Flourishing despite Rock 'n Roll. The touring continued in 1961, when Cline, Reeves, Grandpa Jones, et al., led a second troupe into Carnegie Hall. New faces in the '60s included Jim Ed Brown, Sonny James, Loretta Lynn ("Coal Miner's Daughter"), rebel Willie Nelson, Dolly Parton, Del Reeves, Tex Ritter, Jeanie Sealy, and Dottie West.
As the 1970s dawned, it was apparent that CW music was here to stay, and the Opry management decided that newer, larger digs were in order. The dream came true in 1974, when the organization moved into a state-of-the-art, multi-million dollar facilty called, simply, the "Grand Ole Opry House."
The Opry continued to find and introduce new talent: singing comic Jerry Clower, prolific storyteller Tom T. Hall ("Children and Watermelon Wine;" "I Love" — the "poet laureate of country music"), Ronnie Milsap, Don Williams (the "Gentle Giant," who sang "I Believe in You"), and Tammy Wynette.
In the mid 1980s, The Nashville Network (TNN) wanted a half-hour show, to which the organization responded with Grand Ole Opry Live. In 1987, a casual Opry Backstage was created to air just before Opry Live. Live eventually expanded to an hour-long production and can be seen on the GAC Great American Country (GAC) network.
A nod from another medium. Country music's growth during the '80s was no doubt influenced by a 1980 release of a John Travolta/Scott Glenn movie, Urban Cowboy.
Taking advantage of that newest surge of popularity, budding stars Boxcar Willie, multi-talented Roy Clark, John Conlee ("Rose-Colored Glasses"), Reba McEntire, Ricky Scaggs, B.J. Thomas ("Hooked On A Feeling"), Randy Travis ("Forever and Ever, Amen"), and others, took to the Opry stage.
The 1990s were an extension of the '80s, in that the Opry membership could count on its rolls superstars and newcomers alike: Clint Black ("A Better Man"), Garth Brooks, Diamond Rio ("Meet in the Middle"), Vince Gill ("When I Call Your Name"), Alan Jackson ("Don't Rock the Jukebox"), Emmylou Harris, Travis Tritt ("When Good Ol' Boys Go Bad"), and Trisha Yearwood ("She's In Love With The Boy").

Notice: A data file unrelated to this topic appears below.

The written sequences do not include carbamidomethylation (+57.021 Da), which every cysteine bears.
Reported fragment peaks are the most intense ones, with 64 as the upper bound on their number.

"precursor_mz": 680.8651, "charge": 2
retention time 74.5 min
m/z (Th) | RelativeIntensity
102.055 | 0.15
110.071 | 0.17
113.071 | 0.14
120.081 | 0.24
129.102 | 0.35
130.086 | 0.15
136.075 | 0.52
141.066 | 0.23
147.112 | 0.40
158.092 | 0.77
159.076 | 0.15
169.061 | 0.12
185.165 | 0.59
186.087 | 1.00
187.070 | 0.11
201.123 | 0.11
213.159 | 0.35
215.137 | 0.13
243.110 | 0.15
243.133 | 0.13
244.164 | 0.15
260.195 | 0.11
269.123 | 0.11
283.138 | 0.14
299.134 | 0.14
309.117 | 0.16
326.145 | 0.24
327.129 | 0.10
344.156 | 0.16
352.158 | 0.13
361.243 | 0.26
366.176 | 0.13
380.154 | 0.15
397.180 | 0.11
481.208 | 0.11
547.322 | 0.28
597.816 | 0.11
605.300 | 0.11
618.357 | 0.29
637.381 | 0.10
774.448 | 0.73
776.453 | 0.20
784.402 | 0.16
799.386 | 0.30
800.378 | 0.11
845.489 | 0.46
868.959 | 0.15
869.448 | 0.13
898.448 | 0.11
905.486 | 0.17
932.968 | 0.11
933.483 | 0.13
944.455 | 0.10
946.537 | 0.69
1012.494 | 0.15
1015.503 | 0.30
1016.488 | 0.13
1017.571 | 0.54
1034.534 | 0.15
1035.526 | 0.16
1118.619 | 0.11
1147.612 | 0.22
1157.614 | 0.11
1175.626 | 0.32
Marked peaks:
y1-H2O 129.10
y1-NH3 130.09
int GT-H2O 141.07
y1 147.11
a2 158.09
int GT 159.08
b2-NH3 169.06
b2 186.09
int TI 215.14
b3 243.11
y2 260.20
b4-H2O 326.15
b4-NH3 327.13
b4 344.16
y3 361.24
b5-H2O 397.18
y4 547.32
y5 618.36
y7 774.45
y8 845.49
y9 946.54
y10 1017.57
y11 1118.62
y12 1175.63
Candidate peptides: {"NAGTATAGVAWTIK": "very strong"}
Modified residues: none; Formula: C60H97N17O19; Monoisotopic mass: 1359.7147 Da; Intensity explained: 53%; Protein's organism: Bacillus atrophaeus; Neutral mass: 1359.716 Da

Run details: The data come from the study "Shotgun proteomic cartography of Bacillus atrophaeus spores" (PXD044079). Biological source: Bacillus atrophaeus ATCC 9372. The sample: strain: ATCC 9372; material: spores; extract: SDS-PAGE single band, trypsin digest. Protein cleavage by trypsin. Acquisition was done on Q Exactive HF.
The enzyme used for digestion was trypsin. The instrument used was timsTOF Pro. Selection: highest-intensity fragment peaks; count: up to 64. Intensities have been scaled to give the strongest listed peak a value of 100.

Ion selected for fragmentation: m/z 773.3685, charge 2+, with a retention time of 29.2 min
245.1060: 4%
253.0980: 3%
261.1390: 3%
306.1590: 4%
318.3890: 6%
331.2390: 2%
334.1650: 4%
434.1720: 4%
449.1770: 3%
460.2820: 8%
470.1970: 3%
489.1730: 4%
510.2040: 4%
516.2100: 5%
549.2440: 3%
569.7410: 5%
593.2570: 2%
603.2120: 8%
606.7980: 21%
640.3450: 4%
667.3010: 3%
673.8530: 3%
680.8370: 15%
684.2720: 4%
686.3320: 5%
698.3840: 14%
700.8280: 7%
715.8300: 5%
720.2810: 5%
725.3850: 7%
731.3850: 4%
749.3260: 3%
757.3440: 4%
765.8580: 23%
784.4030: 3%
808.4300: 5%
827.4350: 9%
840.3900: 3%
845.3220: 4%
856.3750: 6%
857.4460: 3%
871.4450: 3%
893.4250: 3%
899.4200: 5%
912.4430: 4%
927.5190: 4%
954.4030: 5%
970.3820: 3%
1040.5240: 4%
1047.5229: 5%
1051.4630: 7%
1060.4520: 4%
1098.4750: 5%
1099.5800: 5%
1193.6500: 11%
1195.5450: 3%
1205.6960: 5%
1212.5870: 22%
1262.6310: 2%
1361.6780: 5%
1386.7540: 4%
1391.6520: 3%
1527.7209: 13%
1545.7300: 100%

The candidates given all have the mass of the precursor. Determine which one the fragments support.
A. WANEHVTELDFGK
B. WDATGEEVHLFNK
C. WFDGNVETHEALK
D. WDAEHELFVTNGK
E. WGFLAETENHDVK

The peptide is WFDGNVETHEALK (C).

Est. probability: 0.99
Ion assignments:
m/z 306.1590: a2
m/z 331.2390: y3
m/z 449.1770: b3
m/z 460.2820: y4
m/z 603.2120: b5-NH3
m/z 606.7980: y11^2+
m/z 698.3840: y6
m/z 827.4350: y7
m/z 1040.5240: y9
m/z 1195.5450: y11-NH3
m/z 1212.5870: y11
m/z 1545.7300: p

The current decade of the 2000s has seen the likes of Trace Adkins ("This Ain't No Thinkin' Thing"), bluegrass man Del McCoury, Brad Paisley ("Mud on the Tires"), and second-generation phenom, Pam Tillis ("All the Good Ones Are Gone"), who sang on the Grand Ole Opry with her father, Mel, when she was eight years old.
Through the years
The Grand Ole Opry's 80-plus-year history reveals an expansion in direct proportion to its growing audience. The expansion from a simple radio station to world presence has been remarkable when one considers that the program was half-farce to begin with, and probably wasn't expected to enjoy a long shelf life.
Today the Opry can be heard in more than 200 markets, on the Internet, satellite radio and on the American Forces Network. From April through December, a Tuesday Night Opry has been added to the programming schedule as has America's Grand Ole Opry Weekend, a two-hour show heard by millions.
The sustaining force of the Opry in the '00s can be summed up by "Judge" Hay's admonishment: "Keep 'er down to Earth, boys!"
The Grand Ole Opry is an elite club that requires an invitation to join. This hot ticket is not necessarily doled out to performers in the "superstar" category.
"Opry membership requires a passion for country music's fans, a connection to the music’s history. And it requires commitment — even a willingness to make significant sacrifices to uphold that commitment. . . .The decision to bring a new act into the Opry fold is a two-pronged one, based on a combination of career accomplishment and commitment as well as the relationships between performers and fans."
The Grand Ole Opry is both "grand" and "old" for a reason — they've kept it "down to Earth."
*The name "Minnie Pearl" is emblazened on a commemorative plaque that hangs in the hallowed halls of the Opry House, along with other immortals who have passed on. The unique thing about Minnie's plaque is that it has no date of death on it. It is thought that the spirit of Minnie Pearl lives on, even though the mortal body of Sarah Collie has been laid to rest.